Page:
From 1861 to 1877 the Civil War and Reconstruction affirmed the integrity of the Union, ended slavery, and generated three constitutional amendments that at least laid the foundation for honoring the Declaration’s promise that "all men are created equal." And between 19 the Great Depression and World War II utterly redefined the role of government in American society and catapulted the United States from an isolated, peripheral state into the world’s hegemonic superpower.
Yet for most of the 1920s the mood of much of the country, impervious to news of accumulating international dangers and buoyed by wildly ascending stock prices as well as the congenital optimism long claimed as every American’s birthright, remained remarkably upbeat. The Great Crash in October sent stock prices plummeting and all but froze the international flow of credit. Herbert Hoover, elected just months earlier amid lavish testimonials to his peerless competence, saw his presidency shattered and his reputation forever shredded because of his inability to tame the depression monster—though, again contrary to legend, he toiled valiantly, using what tools he had and even inventing some new ones, as he struggled to get the upper hand.
By 1932, some thirteen million Americans were out of work, one out of every four able and willing workers in the country.
To those abundant physical and institutional ills might be added a rigidly doctrinaire faith in laissez-faire, balanced national budgets, and the gold standard.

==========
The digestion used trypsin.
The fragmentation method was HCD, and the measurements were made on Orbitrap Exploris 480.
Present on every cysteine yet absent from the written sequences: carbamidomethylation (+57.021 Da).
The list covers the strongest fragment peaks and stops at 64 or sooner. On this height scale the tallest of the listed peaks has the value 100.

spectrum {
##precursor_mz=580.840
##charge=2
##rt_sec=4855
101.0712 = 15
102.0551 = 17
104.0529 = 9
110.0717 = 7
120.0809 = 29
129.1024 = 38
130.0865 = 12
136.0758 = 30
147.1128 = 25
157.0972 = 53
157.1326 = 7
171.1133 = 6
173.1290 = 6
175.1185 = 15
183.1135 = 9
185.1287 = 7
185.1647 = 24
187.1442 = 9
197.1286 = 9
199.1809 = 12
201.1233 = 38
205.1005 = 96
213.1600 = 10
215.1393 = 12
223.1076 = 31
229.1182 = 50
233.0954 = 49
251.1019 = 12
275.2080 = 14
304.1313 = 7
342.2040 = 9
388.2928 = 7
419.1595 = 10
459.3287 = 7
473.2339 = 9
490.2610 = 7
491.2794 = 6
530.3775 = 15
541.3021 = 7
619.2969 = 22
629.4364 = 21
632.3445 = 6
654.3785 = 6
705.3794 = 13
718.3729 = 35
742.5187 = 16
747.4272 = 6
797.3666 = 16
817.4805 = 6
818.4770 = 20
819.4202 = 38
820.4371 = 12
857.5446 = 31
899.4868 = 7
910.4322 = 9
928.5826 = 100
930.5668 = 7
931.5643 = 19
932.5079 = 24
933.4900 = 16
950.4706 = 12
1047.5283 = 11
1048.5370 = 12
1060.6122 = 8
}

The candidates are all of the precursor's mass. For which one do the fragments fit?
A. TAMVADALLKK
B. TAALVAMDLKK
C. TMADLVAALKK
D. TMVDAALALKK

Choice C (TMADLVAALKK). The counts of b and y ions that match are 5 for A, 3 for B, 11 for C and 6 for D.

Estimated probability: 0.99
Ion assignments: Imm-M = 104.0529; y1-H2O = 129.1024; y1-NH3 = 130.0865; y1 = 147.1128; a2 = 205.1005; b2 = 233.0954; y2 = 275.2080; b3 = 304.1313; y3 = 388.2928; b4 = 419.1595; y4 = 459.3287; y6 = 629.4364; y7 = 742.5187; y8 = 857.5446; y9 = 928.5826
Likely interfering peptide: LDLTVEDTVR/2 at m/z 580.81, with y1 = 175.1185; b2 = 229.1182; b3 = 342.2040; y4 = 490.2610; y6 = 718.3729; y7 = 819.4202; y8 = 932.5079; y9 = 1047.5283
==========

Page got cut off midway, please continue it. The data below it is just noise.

All of this added up to a witches’ brew of economic illness, ideological paralysis, and consequent political incapacity as the Depression relentlessly enveloped the globe.
Virtually none enjoyed such common urban amenities as electricity and indoor plumbing.
Other maladies began to appear, faintly at first, but with mounting urgency as the Depression began to unfold.As for government—public spending at all levels, including towns, cities, counties, states, and the federal government itself, amounted only to about 15 percent of the gross domestic product in the 1920s, one-fifth of which was federal expenditures.Ideology aside, its very size made the federal government in the 1920s a kind of ninety-pound weakling in the fight against the looming depression. Millions—nobody knew at first how many, so primitive were the government’s fact-finding organs—went unemployed.Even those horrendous numbers could not begin to take the full measure of the human misery that unemployment entailed.Given the demography of the labor force and prevailing cultural norms that kept most women—and virtually all married women—out of the wage-paying economy, a 25 percent unemployment rate meant that, for all practical purposes, every fourth household in America had no breadwinner.It did not entirely lift until the next world war, more than twenty years later.The long-suffering countryside was home to nearly half of all Americans in the 1920s; one out of every five workers toiled on the nation’s fields and farms.The United States Senate refused to ratify the Treaty of Versailles and rejected membership in the nascent League of Nations.Congress in 1922 effectively closed the American market to foreign vendors with the Fordney-Mc Cumber Tariff, among the highest in United States history, and the Smoot-Hawley Tariff eight years later.Among those eventually excluded (though none could yet know it) were thousands of Jewish would-be fugitives from Nazi persecution.Militarily, diplomatically, commercially, financially, even morally, Americans thus turned their backs on the outside world.